The book is technically well written and the plot is very entertaining. The first half of the book is particularly good, and plausible enough to this reader. We start in a conventional conspiracy thriller, which is both pacey and credible. I wish to give nothing away, by saying that after the mid-point the plot becomes increasingly extra-ordinary. Even the science may be plausible, or at least be in the not such distant future. However, I’m sure we can all rest easy in the fact that the specific application of science is actually impossible. There is a lull in the pace for a while as the book metamorphoses, however, tense interest is maintained. As the plot slows it becomes increasingly creepy. We are ladled a good dollop of food for thought.
The plot of this book is actually very brave and even ambitious, as it invites us to reflect on many aspects of our humanity and ‘inhumanity’. There are some great what if’s in here, but no it doesn’t offer much ‘hope and happiness’. The theme of the lost crown of thorns is a nice change to the over-used one of the missing Holy Grail; as did the theme of the conflict between the academic lover of antiquities and the greed driven ‘grave robber’.
So an exciting book, but at by necessity this must be treated very tongue-in-cheek by religious fundamentalists of many Abrahamic colours.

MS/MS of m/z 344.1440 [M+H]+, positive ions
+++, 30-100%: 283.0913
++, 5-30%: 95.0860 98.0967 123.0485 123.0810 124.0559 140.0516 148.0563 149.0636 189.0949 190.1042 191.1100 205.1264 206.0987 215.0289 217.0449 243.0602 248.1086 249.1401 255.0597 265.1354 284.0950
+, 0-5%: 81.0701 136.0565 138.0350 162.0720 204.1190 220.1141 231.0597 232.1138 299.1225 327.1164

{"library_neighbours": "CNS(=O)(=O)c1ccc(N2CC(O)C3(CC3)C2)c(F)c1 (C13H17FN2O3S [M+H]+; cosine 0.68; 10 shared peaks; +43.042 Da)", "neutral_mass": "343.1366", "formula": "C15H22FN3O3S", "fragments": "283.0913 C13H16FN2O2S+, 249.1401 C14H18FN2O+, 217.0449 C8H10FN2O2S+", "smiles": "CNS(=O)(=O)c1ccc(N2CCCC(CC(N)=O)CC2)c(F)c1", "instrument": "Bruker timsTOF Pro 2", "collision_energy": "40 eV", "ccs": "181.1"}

I very much enjoyed most aspects of this book, best described as first half crime thriller, second half horror. Totally extraordinary.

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Review
5 Stars
The Locksmith's Secret- Tahlia Newland

   This is a total standalone that builds on the character Prunella Smith, who appeared in Tahlia Newlands earlier metaphysical, mixed genre delight, "World Within World's". This one is again a weave of differing themes and stories that interlink based around the thoughts, life and writing of the author Prunella Smith. Each of the main story elements would work as independent short stories. These superficially independent threads are spliced together into one mystical reality. The binding themes are ultimately metaphysical. Each of the four main plotlines run as strands in Prunella's possible past and certainly present being. Actually the book reflects, openly from a deeper level, many elements of Newlands real life that are flickering away in the background. Prunella isn't Newland, but she might be in some parallel existence. The Australian bush, cats, steampunk, crafts and Buddhism continually bounce around the complex reality that is the real author. All fiction carries some sense of the author. This one does everything but try hiding the connectivity. The beating heart of the book is classic romance, which is always, quite unavoidably, deeply personal. Possibly I'm not even deep enough yet, because there is another even stronger binding theme than romance, that being of female emancipation and the associated problems of finding real psychological independence from cultural and emotional ropes that affect all of us.